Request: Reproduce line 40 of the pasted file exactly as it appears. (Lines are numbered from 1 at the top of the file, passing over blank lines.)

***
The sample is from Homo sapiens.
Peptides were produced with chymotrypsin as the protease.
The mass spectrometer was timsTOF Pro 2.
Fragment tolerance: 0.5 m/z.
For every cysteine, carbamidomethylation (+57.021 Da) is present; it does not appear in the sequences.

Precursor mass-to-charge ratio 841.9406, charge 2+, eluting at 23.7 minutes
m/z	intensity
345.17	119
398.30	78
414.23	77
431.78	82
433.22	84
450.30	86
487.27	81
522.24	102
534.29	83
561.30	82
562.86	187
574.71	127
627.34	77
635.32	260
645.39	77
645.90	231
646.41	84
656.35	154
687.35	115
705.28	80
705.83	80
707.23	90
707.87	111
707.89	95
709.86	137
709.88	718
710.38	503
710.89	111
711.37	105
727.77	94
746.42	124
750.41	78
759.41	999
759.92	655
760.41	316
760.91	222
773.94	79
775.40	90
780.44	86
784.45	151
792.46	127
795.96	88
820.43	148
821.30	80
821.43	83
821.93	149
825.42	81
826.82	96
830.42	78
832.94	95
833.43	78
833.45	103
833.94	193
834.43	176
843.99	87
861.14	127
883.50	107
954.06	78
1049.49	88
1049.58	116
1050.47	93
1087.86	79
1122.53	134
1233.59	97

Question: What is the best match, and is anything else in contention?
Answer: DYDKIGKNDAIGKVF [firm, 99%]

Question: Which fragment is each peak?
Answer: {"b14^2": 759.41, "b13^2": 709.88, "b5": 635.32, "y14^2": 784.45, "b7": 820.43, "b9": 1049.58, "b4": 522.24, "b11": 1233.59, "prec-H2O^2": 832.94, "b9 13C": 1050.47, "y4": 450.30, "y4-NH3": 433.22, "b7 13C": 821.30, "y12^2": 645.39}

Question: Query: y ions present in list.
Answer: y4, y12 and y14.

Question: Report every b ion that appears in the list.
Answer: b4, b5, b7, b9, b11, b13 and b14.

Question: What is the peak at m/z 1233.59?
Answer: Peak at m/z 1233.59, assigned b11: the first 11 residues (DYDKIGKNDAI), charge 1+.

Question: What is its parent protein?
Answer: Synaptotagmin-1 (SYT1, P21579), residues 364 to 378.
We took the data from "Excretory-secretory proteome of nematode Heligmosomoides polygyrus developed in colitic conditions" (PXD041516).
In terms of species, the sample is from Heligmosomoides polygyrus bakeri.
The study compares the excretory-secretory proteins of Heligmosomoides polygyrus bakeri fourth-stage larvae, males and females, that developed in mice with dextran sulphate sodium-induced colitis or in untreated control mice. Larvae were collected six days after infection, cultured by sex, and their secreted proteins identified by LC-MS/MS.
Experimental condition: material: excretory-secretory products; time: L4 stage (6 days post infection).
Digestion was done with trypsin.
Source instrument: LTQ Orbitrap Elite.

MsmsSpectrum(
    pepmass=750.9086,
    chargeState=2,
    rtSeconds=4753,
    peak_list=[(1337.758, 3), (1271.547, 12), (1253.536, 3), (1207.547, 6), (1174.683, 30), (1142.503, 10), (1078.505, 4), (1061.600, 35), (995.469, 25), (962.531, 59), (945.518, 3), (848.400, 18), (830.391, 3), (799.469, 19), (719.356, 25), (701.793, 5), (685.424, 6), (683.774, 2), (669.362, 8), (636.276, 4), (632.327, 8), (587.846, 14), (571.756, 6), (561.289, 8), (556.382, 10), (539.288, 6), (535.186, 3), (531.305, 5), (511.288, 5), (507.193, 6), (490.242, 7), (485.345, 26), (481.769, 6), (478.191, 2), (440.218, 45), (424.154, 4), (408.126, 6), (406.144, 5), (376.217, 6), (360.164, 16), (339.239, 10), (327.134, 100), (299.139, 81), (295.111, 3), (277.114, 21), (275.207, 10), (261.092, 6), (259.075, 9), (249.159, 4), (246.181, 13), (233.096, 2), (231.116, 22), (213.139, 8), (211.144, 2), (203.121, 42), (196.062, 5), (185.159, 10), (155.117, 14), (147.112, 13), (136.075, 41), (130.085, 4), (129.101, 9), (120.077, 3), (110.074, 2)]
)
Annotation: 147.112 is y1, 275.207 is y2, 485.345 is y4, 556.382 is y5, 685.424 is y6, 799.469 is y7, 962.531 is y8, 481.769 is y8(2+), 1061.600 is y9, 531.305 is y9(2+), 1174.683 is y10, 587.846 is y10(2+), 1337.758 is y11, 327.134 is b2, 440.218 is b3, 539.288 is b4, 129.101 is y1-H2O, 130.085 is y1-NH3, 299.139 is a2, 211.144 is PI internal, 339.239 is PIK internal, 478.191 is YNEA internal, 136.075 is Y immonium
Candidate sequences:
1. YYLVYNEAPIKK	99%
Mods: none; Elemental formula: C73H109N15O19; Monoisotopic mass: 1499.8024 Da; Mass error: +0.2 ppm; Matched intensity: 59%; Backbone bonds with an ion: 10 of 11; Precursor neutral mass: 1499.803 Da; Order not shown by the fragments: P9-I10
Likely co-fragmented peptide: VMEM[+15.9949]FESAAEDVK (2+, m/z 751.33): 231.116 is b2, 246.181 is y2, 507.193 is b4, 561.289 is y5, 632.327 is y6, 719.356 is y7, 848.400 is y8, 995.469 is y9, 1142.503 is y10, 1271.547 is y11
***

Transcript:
759.41	999